Introducing the stunning and rightly named, Superb Fruit-Dove. A colourful native to the Australian rainforests where we work.
The Superb fruit dove (Ptilinopus superbus), also known as the purple-crowned fruit dove (leading to easy confusion with the purple-capped fruit dove), is a species of medium-sized (22–24 cm long), colourful dove.
The Superb Fruit-Dove is inhabits the tree canopy. It is a compact bird, with short rounded wings and a short tail. The male has a purple crown, an orange hindneck, a blue-black breast band that separates a grey upper breast from white underparts.
When Superb Fruit-Doves feed, they often actively crawl over and through the foliage in the canopy of the rainforest in search of fruit, sometimes even feeding while hanging upside down. Although they are brightly coloured — a spectacular mixture of purple, burnt orange, green and blue-grey, sprinkled with black spots — they are often difficult to see while foraging in the crowns of trees and their presence is most often betrayed by the sound of fruit falling through the leaves and onto the forest floor below.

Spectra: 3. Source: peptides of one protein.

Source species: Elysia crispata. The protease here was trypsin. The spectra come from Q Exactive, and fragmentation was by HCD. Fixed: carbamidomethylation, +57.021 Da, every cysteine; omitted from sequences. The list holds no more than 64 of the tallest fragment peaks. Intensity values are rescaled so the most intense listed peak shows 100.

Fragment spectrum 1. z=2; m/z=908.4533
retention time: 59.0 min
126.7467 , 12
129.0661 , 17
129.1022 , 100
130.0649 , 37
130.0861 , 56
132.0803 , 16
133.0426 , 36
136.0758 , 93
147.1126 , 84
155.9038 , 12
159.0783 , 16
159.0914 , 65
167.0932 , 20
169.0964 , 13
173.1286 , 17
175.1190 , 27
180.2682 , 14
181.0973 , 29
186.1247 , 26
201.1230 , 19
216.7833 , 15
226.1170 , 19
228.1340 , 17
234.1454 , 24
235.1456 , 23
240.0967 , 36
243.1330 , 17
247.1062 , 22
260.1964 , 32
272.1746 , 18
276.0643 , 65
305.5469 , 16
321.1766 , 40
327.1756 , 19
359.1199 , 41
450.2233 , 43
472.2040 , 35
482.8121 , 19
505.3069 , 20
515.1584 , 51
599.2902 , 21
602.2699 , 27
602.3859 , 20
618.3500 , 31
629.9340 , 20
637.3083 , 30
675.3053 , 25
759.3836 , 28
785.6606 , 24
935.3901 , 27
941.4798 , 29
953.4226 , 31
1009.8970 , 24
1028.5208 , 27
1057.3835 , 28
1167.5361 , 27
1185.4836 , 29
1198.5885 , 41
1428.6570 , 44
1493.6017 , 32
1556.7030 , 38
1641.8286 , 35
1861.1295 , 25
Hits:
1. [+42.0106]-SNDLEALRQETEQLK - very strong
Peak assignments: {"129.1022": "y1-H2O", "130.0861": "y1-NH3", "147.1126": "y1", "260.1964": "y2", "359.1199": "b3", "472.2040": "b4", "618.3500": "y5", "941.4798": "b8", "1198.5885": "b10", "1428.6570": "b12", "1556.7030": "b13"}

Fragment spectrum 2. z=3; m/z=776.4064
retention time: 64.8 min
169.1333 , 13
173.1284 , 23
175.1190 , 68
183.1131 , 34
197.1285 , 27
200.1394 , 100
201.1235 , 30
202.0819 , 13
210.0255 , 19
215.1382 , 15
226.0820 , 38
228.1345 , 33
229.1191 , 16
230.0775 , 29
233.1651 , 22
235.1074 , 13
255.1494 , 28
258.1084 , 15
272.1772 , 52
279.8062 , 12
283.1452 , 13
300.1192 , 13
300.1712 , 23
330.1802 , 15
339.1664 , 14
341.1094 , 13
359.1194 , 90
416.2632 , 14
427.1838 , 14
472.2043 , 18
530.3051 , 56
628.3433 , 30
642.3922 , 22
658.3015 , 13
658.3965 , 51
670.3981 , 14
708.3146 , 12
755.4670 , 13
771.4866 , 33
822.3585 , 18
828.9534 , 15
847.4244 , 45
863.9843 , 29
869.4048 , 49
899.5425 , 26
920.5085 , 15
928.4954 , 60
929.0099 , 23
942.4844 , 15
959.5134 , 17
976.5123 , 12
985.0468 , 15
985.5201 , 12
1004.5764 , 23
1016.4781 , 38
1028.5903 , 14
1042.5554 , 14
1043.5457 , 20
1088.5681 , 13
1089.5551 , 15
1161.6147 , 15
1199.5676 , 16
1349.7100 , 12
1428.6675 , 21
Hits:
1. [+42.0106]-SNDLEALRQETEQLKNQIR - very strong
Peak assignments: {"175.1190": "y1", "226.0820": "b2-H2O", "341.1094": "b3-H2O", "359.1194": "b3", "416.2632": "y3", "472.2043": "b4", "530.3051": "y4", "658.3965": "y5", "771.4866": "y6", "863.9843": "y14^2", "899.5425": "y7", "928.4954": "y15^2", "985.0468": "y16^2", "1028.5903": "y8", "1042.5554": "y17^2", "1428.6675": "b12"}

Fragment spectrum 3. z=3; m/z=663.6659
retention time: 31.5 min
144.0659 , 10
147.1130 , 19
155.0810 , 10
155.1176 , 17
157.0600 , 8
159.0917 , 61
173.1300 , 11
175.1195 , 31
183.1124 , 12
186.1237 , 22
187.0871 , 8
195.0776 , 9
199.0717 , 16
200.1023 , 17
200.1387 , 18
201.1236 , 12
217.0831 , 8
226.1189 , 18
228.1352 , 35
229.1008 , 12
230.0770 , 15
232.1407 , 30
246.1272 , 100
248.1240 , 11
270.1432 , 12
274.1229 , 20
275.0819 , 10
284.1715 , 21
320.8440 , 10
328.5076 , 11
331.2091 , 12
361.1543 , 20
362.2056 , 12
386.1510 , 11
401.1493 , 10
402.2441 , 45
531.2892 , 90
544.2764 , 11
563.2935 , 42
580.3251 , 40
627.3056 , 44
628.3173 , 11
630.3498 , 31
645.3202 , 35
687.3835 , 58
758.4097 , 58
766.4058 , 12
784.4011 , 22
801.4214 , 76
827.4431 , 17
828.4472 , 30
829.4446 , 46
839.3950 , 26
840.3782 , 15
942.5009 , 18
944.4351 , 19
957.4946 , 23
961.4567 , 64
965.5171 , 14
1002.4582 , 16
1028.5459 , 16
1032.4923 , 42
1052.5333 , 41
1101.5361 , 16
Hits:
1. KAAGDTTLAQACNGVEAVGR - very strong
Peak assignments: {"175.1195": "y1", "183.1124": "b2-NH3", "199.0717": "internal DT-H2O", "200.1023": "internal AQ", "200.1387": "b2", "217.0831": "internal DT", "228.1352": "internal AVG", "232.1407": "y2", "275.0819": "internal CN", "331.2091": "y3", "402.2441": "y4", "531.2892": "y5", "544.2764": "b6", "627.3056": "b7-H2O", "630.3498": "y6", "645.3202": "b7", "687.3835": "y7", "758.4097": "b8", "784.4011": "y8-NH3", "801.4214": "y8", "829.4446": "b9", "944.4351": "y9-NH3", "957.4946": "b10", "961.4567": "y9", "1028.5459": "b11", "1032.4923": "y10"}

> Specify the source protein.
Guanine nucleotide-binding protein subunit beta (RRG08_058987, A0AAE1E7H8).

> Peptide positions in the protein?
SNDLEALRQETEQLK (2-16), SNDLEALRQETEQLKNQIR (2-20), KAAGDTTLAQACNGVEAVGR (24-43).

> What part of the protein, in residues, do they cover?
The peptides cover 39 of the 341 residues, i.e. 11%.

Native to Australasia, the superb fruit dove lives in the rainforests of New Guinea, Australia, Solomon Islands, the Philippines and Sulawesi of Indonesia. In Australia, it is found from southern New South Wales around the town of Moruya and extends further north, where it becomes more common to Cape York in Queensland. In some areas of its range, such as the New Guinean rainforest, it is a resident bird; in more marginal or seasonal habitats such as those in Australia, flocks are known to move about according to the availability of food (Frith et al. 1976).
Habitat loss is a primary threat, but the superb fruit dove is still fairly widespread and common throughout its large range. The IUCN Red List of Threatened Species ranks it as least concern. In New South Wales, however, the superb fruit dove is considered vulnerable, meaning it is likely to become endangered.